Get a Customized Solution:

Like many other mental health conditions, ADD is not just a single and simple disorder; therefore, treatment is not a one-size-fits-all solution. Each of the seven types of ADD requires a different treatment plan. What works for one person with ADD may not work for another—or could even make the symptoms worse!

ADD is a neurobiological disorder with serious psychological and social consequences. Amen Clinics is here to help you understand your brain and provide treatment options that address more than just symptoms.

Want more information? Download Amen Clinics’ free Getting to Know the 7 ADD Types eBook.

Healing ADD starts with knowing if you have it and then finding out which type you have. We’ve helped tens of thousands of people with ADD from all over the world. If you suspect that you or a loved one might have ADD, don’t wait to get help. Call us today at 888-288-9834 or visit us online to schedule a visit.


  1. Ring of Fire doesn’t have the symptoms of type 1 and type 2 yet in the symptoms list it it says inattentive. I would fit this description to the T if it weren’t for the inattentive bullet point. How can someone with hypersensitivity and an overactive brain be inattentive. I notice EVERYTHING around me.

    Comment by Farang Farang — July 9, 2017 @ 11:10 AM

  2. Because you notice everything, you appear inattentive to the person interacting with you.

    Comment by Jay — August 6, 2017 @ 3:36 PM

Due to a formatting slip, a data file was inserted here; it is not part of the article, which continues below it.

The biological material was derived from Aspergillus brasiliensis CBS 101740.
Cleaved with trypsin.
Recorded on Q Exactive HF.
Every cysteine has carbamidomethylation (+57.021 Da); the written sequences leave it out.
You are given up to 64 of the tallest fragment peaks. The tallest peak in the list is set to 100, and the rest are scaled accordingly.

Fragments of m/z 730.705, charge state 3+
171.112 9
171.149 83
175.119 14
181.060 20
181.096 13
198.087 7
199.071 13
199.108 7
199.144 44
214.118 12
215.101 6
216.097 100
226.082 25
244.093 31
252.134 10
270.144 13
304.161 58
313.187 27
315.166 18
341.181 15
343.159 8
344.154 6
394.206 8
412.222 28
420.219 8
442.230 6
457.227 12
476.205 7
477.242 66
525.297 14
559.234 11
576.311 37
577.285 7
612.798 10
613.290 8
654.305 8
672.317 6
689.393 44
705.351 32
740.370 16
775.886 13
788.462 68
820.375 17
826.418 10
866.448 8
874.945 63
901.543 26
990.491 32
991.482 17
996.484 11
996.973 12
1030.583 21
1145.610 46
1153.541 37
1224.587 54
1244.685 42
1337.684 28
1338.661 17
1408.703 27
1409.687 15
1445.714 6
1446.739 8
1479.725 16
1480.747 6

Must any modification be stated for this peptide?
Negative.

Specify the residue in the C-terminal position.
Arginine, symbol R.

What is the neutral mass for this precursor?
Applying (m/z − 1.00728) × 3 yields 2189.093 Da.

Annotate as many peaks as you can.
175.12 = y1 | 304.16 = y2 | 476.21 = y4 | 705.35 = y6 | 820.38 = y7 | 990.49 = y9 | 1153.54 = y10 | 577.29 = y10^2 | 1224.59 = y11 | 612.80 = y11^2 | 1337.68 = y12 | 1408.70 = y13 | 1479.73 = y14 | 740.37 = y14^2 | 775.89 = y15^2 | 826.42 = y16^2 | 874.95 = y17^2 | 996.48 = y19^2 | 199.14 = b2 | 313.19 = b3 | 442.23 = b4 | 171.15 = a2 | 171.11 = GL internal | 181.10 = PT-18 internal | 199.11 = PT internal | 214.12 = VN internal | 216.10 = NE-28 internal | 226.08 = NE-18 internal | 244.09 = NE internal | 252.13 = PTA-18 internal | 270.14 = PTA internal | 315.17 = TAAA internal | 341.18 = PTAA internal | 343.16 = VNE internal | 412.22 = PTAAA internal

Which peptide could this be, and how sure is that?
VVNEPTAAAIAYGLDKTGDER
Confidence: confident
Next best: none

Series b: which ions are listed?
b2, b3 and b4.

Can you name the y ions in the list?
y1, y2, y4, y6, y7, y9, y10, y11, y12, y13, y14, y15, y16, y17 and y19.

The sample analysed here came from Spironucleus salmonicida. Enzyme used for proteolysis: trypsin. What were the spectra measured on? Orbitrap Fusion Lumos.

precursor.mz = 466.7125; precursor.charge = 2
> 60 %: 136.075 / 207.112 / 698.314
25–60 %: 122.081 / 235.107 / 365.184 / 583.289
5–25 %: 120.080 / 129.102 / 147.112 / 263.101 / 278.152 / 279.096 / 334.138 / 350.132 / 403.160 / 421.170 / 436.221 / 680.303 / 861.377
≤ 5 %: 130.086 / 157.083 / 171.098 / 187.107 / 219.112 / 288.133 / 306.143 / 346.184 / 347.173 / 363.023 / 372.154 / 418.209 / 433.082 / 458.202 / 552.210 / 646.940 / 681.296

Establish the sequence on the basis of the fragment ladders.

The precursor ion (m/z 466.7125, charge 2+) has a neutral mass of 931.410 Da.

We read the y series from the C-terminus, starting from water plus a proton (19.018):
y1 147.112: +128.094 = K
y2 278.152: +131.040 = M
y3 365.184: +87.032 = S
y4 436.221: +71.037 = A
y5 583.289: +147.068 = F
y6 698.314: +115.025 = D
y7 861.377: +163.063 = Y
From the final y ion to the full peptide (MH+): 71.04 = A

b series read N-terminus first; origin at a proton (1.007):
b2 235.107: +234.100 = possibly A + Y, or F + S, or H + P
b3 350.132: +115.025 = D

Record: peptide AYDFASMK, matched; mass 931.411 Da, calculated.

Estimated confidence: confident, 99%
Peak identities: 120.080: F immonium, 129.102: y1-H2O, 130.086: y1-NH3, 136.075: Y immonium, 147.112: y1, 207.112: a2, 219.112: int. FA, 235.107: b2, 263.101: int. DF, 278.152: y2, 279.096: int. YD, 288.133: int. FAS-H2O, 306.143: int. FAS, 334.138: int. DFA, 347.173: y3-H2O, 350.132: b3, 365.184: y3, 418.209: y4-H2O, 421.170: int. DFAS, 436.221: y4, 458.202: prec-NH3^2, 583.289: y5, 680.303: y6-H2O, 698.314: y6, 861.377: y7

3. same with me, age 70..i cant stand the way people do things if i find them ‘the wrong way’ or my drive me crazy when i buy meds, the the lady takes a box of 100, and counts out 80 ( which is my RX.) i keep insisting that she simply open a full box and take out 20…it saves time…everyone is waiting their turn…so i keep telling her to do it my way…she does not listen to me, so i EXPLODE in foul language and arm waving…and its not that i am ATTENTION DEFF…its that i am HYPER ATTENTION…HYPER FOCUS…and find it useful in working with COMPUTER STOCK TICKER TAPES..nothing gets past me no matter how fast they go…and i often win, but alas…also TOO HYPER and ACT TOO QUICKLY…i cant stand people being around me as i find them to be DISTRACTIONS….but i have found a lot of success working ALONE…fast and furious…more so than others.

    Comment by revmahuike — November 16, 2017 @ 9:42 PM

  4. I was a past patient of Dr. Amen, MD through Dr. Thomas Stiles, MD (Endocrinologist-10 Professional Way, St. Helena, CA) I was blessed to have Dr. Amen do a spect scan and report on me.

    My house was burlarized and all my data including copies of my scans are missing. How can I get another copy of my medical records?

    Comment by Nora Miriam Hill (Lindelof) — December 1, 2017 @ 11:34 AM

  5. I recently met a young woman (35) at our church that appears to be this type 6. She talks really fast, constantly interjects her ideas and clearly thinks she knows better ways to do things. She is very bright and is passionate about health education and going to school to get massage certification. She has moved in with a friend of mine and has already rearranged my friends cupboards and constantly advising her the way she should do things. Could she have an an attachment disorder rather than ADD or both? She says she is anemic.

    Comment by Charlene — December 1, 2017 @ 6:40 PM

  6. My life changed drastically due to a car accident. I was then diagnosed with multiple issues and have struggled terribly since. When will your services begin to become more affordable for people like me who cannot afford to cover the cost of out of pocket (loans are not an options) and desperately need your services?

    Comment by Kim — December 1, 2017 @ 7:41 PM

  7. Thanks for this question & response re “inattentive” symptom. I have not understood until this simple explanation was offered…I get it now!